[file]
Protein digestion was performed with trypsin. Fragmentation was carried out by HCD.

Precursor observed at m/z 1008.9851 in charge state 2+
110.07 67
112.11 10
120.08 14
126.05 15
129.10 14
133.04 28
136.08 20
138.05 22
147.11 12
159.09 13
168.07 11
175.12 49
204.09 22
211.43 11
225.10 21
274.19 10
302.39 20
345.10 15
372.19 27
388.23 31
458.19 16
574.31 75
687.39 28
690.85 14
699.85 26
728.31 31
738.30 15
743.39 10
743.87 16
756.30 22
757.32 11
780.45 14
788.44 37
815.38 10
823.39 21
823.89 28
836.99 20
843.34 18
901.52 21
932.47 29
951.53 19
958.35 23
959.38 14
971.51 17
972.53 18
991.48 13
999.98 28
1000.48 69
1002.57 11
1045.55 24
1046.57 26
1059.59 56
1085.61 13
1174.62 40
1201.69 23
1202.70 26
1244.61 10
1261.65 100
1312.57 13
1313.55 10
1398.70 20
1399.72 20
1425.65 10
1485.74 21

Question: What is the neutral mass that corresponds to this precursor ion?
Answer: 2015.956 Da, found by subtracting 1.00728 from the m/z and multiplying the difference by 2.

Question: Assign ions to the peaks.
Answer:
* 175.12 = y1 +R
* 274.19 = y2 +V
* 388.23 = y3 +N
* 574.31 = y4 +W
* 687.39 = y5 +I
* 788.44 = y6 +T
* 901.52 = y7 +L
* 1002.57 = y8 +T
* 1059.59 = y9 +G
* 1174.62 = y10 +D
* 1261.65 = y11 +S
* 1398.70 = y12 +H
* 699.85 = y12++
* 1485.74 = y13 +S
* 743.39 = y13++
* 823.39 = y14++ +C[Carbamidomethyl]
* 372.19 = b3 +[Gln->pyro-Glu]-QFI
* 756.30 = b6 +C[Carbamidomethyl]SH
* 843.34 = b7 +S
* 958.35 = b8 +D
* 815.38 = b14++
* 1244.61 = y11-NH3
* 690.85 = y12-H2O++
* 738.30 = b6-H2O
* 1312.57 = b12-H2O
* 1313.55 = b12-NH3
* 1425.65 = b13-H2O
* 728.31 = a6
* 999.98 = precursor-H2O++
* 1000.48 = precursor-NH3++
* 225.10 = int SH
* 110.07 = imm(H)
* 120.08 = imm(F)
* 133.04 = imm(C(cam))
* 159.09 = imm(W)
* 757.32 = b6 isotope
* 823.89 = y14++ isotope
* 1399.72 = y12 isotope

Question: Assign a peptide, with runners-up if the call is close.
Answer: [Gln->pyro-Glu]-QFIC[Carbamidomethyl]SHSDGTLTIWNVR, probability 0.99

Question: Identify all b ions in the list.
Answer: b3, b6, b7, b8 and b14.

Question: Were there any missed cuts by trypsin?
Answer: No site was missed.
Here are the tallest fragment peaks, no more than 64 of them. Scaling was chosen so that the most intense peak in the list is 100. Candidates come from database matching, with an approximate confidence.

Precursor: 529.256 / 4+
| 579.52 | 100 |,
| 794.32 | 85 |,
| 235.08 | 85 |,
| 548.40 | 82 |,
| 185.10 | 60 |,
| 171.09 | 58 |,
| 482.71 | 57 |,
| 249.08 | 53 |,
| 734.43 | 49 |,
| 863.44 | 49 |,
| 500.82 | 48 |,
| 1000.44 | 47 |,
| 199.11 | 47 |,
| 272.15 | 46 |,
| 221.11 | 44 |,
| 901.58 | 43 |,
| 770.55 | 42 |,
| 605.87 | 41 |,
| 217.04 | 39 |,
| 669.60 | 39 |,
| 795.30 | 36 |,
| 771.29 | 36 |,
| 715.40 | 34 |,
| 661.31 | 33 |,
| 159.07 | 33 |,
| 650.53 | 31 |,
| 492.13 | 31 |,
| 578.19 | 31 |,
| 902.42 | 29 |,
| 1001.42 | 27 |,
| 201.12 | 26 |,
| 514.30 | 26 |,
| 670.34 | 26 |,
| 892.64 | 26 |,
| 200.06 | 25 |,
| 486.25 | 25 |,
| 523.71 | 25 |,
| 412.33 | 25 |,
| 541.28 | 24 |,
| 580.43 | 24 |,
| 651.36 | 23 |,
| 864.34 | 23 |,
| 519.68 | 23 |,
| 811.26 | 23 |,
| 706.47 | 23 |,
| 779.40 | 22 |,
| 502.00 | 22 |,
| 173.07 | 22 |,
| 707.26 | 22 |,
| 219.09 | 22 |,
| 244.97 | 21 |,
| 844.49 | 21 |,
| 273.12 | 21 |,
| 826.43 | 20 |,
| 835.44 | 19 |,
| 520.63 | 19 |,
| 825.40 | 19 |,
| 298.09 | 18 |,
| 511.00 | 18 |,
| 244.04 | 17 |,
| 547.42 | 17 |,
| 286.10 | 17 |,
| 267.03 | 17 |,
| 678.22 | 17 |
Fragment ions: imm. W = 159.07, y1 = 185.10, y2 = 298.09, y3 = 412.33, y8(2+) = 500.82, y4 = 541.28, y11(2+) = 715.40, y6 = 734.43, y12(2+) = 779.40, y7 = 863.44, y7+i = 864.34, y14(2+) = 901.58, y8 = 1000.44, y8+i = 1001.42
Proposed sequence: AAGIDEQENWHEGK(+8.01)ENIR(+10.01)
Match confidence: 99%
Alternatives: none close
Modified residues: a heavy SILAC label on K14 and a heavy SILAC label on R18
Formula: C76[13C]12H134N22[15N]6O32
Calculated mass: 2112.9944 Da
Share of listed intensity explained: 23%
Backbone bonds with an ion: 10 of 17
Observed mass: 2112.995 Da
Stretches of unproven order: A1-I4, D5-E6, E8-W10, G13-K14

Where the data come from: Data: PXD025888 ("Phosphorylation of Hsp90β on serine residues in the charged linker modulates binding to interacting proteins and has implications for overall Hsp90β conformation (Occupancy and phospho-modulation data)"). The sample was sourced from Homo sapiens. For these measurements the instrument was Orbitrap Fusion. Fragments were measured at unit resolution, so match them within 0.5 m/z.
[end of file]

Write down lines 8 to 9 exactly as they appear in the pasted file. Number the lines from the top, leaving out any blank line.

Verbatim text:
133.04 28
136.08 20